On one block I carved away everything that would remain white (the paper color). You can see my chisel marks, which I tried to make a bit more loose and expressive than the Buddha in the example above.
Here's the block above printed in red.

On the second block, I carved away everything except the areas which I wanted to be dark. This block I would print blue.

Here's the composite, blue overprinting red.
Ultimately, after feedback from the portfolio group, I ended up printing the two Lincoln blocks with tones of blue and adding a third block -- red stripes whose formation are the I Ching symbol for "union." You can see the color effects of the red overprinting the two tones of blue.

So these are the two basic methods of image transfer we'll be using -- 1. pasting down a printout / photocopy or 2. Using carbon paper to transfer a design/drawing. If you're a person who likes to work spontaneously, you can come without a sketch and just bring a sharpie to draw right on the block. Or you can "draw" with a chisel, making marks in the moment.

To get a better idea of what is possible to accomplish in a two-day workshop, click here and here to see some student work from other workshops. And please refer to your participant letter for details on how to size your sketch before you arrive.

I'm looking forward to seeing you!

16 January 2013

Millstone - Final Print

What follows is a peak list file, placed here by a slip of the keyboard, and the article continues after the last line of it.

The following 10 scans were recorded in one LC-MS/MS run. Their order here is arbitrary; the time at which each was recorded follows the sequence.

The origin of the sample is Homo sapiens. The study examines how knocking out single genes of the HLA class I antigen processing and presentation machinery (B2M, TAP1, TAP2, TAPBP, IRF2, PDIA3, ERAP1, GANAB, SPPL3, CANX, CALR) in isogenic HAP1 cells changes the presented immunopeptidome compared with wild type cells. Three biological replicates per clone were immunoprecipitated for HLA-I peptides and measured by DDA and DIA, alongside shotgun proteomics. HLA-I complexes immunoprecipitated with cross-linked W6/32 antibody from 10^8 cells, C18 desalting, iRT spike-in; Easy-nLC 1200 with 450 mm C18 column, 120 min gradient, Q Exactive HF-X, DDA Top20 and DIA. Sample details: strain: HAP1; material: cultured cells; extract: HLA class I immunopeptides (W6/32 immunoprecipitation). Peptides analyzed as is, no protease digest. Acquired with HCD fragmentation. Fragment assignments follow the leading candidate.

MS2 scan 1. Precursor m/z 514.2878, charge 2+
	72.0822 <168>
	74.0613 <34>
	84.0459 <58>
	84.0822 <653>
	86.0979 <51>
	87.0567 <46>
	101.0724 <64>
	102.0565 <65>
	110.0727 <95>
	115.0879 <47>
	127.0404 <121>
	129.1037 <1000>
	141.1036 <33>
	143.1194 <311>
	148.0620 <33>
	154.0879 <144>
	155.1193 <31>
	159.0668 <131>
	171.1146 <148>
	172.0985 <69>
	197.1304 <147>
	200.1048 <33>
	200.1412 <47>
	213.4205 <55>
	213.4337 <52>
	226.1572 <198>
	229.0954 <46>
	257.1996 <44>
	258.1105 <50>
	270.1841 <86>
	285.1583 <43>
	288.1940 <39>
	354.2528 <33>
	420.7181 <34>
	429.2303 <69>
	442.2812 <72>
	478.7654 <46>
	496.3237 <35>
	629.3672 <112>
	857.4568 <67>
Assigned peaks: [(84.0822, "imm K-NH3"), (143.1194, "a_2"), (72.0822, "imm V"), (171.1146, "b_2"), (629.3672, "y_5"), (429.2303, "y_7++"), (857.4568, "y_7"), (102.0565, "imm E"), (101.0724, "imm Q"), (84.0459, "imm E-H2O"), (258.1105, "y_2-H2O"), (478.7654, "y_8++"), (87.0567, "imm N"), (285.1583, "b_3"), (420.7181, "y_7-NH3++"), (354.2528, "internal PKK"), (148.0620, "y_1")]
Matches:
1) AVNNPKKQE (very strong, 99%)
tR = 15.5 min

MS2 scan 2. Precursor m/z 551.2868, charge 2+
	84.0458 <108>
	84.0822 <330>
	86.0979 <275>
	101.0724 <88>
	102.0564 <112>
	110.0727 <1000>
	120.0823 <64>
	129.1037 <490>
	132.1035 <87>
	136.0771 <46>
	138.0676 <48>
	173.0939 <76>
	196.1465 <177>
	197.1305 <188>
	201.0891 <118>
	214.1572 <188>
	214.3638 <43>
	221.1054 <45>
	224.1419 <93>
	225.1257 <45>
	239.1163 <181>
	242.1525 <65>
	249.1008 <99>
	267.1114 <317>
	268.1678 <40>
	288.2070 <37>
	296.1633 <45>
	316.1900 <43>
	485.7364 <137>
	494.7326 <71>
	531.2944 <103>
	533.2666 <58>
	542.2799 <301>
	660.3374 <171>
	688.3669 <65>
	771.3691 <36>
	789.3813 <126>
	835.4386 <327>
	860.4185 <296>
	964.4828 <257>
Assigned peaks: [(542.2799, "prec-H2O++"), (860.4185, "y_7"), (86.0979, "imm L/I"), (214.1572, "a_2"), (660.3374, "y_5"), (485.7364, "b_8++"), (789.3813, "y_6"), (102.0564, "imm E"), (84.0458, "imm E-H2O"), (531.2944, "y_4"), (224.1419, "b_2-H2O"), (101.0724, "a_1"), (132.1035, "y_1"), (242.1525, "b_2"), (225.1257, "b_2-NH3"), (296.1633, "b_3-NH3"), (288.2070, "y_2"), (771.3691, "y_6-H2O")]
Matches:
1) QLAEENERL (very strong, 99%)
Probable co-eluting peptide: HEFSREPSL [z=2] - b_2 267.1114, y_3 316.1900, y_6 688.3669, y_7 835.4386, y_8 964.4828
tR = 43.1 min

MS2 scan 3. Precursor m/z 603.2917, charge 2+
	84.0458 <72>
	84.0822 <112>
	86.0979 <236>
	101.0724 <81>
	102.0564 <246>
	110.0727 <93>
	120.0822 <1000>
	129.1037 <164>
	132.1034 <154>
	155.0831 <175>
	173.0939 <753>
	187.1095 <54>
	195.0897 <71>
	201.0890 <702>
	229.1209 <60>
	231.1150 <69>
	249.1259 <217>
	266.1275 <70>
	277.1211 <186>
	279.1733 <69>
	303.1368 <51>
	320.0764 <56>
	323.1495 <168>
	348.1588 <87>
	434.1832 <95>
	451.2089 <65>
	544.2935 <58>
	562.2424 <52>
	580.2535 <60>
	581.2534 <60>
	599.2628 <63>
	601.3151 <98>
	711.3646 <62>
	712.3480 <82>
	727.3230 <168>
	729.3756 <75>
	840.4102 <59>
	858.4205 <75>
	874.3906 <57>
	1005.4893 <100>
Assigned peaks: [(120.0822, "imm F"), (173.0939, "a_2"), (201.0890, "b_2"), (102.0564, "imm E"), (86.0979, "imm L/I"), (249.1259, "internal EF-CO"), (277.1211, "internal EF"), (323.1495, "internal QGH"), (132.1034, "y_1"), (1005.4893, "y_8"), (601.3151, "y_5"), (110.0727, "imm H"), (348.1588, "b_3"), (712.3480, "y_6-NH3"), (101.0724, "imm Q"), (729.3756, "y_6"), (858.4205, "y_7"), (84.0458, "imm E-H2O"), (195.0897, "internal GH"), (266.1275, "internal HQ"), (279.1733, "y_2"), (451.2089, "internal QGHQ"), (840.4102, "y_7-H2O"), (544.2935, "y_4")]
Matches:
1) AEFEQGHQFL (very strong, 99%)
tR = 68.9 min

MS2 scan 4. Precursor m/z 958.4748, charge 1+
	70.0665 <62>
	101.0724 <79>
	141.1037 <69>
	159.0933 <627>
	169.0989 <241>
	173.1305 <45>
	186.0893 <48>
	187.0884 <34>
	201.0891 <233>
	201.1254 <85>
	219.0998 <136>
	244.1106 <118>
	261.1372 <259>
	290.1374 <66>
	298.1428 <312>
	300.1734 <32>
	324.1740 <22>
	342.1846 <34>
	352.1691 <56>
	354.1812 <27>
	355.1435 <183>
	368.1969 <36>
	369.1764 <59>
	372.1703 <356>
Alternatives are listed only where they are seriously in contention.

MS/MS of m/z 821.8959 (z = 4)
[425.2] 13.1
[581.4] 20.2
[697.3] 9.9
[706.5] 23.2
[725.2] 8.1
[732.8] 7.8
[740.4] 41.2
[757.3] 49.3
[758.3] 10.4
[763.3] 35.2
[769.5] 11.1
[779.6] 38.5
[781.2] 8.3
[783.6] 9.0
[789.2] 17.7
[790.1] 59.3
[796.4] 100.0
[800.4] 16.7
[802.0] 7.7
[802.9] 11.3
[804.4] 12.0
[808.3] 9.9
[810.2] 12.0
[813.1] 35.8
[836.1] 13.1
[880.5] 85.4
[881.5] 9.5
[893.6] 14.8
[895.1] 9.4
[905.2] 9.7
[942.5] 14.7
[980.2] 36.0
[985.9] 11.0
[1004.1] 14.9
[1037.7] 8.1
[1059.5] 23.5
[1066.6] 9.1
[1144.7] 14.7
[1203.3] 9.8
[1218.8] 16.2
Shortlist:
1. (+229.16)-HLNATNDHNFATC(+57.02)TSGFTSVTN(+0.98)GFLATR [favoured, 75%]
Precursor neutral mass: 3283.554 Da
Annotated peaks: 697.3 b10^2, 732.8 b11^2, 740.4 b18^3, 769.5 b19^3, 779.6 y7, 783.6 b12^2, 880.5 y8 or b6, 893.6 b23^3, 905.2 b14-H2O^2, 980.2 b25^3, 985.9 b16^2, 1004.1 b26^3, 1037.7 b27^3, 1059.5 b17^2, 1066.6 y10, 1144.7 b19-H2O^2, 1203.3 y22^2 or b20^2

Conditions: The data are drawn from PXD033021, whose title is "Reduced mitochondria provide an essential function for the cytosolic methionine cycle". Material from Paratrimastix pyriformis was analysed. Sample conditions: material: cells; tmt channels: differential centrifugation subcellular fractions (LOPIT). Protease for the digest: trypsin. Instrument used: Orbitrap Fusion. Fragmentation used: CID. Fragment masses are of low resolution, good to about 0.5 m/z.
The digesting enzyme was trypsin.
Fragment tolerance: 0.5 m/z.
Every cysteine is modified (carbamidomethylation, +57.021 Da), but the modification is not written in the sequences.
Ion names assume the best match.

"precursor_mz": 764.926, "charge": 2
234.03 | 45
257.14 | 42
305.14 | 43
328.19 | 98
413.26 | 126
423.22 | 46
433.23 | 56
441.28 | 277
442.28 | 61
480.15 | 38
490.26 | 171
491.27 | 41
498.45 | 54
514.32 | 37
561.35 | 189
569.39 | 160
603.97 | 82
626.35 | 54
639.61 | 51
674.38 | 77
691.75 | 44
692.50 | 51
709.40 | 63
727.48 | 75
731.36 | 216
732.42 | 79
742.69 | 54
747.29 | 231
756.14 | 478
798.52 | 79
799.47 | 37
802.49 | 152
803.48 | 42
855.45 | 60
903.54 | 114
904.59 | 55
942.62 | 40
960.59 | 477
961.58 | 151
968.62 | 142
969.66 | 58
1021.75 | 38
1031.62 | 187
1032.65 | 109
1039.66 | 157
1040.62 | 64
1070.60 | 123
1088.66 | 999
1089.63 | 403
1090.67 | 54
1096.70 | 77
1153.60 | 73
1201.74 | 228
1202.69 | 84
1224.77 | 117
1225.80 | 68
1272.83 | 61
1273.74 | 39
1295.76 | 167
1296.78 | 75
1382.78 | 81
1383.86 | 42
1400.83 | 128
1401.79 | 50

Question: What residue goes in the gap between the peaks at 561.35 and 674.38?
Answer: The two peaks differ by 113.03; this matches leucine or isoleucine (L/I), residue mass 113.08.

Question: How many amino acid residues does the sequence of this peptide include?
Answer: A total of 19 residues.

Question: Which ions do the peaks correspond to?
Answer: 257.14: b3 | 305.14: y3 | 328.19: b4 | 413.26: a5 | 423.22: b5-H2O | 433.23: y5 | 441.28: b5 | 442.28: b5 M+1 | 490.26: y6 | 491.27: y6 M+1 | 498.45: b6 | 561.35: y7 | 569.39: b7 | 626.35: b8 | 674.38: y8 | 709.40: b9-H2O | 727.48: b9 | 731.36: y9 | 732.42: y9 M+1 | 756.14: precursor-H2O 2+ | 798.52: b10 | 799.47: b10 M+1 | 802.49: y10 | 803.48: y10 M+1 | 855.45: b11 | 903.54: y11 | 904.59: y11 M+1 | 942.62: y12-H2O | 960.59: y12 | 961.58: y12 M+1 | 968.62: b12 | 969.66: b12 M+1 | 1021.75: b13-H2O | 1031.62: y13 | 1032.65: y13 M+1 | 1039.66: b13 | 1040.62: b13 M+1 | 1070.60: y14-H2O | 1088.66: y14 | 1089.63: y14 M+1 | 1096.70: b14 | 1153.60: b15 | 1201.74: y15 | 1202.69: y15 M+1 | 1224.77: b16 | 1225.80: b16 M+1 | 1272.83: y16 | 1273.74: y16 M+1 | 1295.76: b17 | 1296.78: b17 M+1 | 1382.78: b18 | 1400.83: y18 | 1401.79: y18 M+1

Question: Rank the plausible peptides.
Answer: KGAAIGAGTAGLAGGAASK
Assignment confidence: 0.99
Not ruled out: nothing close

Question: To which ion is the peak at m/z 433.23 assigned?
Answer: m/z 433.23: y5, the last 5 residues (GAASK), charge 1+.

Japanese-method woodblock (moku hanga)
Image size: 10.25" x 17" (26 x 43 cm)
Paper size: 12.5" x 19" (63.5 x 98 cm)
Paper: Nishinouchi
Made with 3 shina plywood blocks, 12 color layers
Edition: 14

“If anyone causes one of these little ones—those who believe in me—to stumble, it would be better for them to have a large millstone hung around their neck and to be drowned in the depths of the sea.” Matthew 18:6
Yes, there are a few verses in the Bible that express condemnation of homosexuality. There are other verses too, all of which can be easily cherry-picked to make a point. Take for example the verse above, which speaks to me of people who teach young children to hate, like Pastor Jeff (see previous print). These words were said to have been spoken by Jesus after he drew a child to himself and told his disciples that they must become like children to enter the kingdom of heaven. In this passage he says that stumbling blocks to faith will happen, but “woe to the person through whom they come.”

On a technical note, this print was made with three simple blocks, shown below.